As the 31 January deadline to opt out of My Health Record approaches, doctors are sounding the alarm once more over the controversial system that some claim could even cause patient death.
My Health Record is an online summary of all your health information held by the government. It aims to be a ‘one-stop shop’ for patient records and data, accessible by registered healthcare providers involved in your care.
Over a million Aussies have already opted out of the scheme which rural doctor and Flinders University senior lecturer Tim Leeuwenburg has described as a “shambles”.
It’s also been flagged by medical practitioners, industry experts and academics alike for its potential susceptibility to hackers, availability to third parties without users’ express consent, and insecure protection.
Moreover, because a patient gets personal control of their record, they can pick and choose what information goes in there – meaning a patient’s MHR is not required to be a complete picture of their medical history.
On 14 November last year, Health Minister Greg Hunt bowed to public pressure and extended the deadline to 31 January 2019.
After this date, 17 million Aussies will have an MHR account automatically created for them, although new laws mean Aussies are now able to permanently delete their record at any time. Nearly 7 million Australians already have an MHR.
A number of other amendments have since been made to safeguard patient privacy: insurers and employers will now be barred from access, and law enforcement agencies will not be able to access MHR data without a warrant.
But as Thursday approaches, GPs are again warning about the risks of the scheme.
MHR may lead to ‘inappropriate treatment’, lawsuits and IT issues
Doctors Reform Society and University of Newcastle School of Medicine and Public Health academic Dr Robert Marr has highlighted the potential for fatalities due to inaccurate records.
“Medical record inaccuracies when used by a doctor, who doesn’t know the patient, or one of the 300,000 health workers who will have access to everyone’s My Health Record from 1st February, will result in some patients receiving inappropriate treatment,” Dr Marr said.
“Some patients may even die from the inappropriate treatment.”
Doctors as high profile as Wentworth MP Kerry Phelps have also spoken out against the health record system.
“GPs I talk to are furious about it,” she told the Sydney Morning Herald, adding that she is seeking legal advice about how to handle patients who haven’t opted out.
Phelps is calling on the government to protect GPs from potential lawsuits if patients suffer adverse reactions from being treated by a doctor working off incomplete or incorrect My Health Record information.
Health issues was a major pillar of Phelps’ successful Wentworth election campaign.
Australasian College of Emergency Medicine Simon Judkins added that many medical practices were still using old IT systems and there was a lot of catching up to do.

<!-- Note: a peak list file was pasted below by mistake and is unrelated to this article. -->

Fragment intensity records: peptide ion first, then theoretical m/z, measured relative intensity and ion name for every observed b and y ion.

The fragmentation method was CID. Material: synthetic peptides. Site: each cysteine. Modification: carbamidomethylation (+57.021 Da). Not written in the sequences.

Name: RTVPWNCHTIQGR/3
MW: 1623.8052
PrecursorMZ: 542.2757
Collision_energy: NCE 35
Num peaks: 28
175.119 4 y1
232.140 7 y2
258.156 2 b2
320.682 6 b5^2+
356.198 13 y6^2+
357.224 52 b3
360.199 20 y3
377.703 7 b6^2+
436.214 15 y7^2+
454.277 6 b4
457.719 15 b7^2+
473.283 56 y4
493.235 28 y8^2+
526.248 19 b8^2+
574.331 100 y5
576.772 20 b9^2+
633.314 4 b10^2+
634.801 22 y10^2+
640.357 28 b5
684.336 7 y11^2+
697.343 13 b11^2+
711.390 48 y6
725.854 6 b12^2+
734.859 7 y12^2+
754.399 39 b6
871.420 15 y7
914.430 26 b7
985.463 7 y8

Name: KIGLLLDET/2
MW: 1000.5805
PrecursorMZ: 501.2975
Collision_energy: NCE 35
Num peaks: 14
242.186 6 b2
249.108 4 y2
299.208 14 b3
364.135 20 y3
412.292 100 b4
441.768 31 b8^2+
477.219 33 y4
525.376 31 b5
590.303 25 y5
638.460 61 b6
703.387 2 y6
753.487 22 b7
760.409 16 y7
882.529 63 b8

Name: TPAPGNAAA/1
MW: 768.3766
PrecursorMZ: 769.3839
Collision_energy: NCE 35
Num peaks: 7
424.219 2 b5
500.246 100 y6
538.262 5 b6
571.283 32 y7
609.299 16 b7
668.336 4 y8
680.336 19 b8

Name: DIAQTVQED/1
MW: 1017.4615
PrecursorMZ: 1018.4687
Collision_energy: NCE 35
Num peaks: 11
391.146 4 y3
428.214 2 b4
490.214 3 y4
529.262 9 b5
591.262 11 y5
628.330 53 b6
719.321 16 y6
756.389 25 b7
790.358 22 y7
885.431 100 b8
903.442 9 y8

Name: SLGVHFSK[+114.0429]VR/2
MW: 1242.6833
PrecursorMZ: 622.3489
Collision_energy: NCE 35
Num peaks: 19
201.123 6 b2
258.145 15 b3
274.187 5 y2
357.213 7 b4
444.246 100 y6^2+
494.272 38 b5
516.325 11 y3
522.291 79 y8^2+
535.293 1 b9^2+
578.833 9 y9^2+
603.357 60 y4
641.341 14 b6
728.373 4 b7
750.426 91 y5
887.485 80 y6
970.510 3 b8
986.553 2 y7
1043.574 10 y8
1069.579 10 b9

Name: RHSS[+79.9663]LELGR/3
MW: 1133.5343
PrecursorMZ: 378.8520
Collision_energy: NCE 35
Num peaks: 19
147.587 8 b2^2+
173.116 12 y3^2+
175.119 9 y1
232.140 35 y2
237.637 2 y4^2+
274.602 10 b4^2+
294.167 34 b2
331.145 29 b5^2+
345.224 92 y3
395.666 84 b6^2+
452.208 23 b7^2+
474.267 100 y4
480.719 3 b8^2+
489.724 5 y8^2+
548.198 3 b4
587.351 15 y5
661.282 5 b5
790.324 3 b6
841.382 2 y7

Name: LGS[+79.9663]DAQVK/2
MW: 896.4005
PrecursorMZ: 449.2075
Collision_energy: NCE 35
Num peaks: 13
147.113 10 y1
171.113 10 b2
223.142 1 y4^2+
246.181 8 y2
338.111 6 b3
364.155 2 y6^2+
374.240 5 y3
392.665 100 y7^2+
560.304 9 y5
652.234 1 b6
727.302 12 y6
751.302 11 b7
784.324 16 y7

“Many places are still relying on handwritten notes and using faxes to communicate medical records,” he observed.
“We’d like to see that progress, because of the benefits for emergency physicians and staff in being able to access people’s health records in emergency.
“It needs to be much more user friendly.”
AMA: My Health Record ‘not the actual solution’
Speaking to ABC Gold Coast in November last year, Australian Medical Association president Tony Bartone indicated that while the scheme was “still not the best thing since sliced bread”, it had already clocked up nearly $2 billion worth of investment and time and was nonetheless “the best thing available at the moment in this space”.
“There are multiple people ready to develop applications, to develop tools, to develop various other modalities that are going to enhance the Record, in terms of the communication of data between patients and their doctors, between patients and the practice, between various parts of practices.
“And the My Health Record isn’t the actual solution, but it’s going to be the enabler for many other things in this space, which are going to enhance communication and the patient service delivery, but also ensure that we reduce duplication of unnecessary tests in the system, avoid unnecessary errors of medication because of poor information handover.
“These are the things that we’ve been kicking around along the road for many, many years and not actually implementing a process, a way forward.”
Echoing Bartone’s sentiments, Australian Medical Association medical ethics committee Chris Moy said My Health Record was never intended to reliably or accurately reflect patient history.
“It’s basically a secure Dropbox folder – that’s all it is,” he told SMH.
“No, it isn’t a perfect record and doctors need to apply the same level of clinical suspicion as they already do. But the bottom line is that it’s better than what we have now, which is nothing.”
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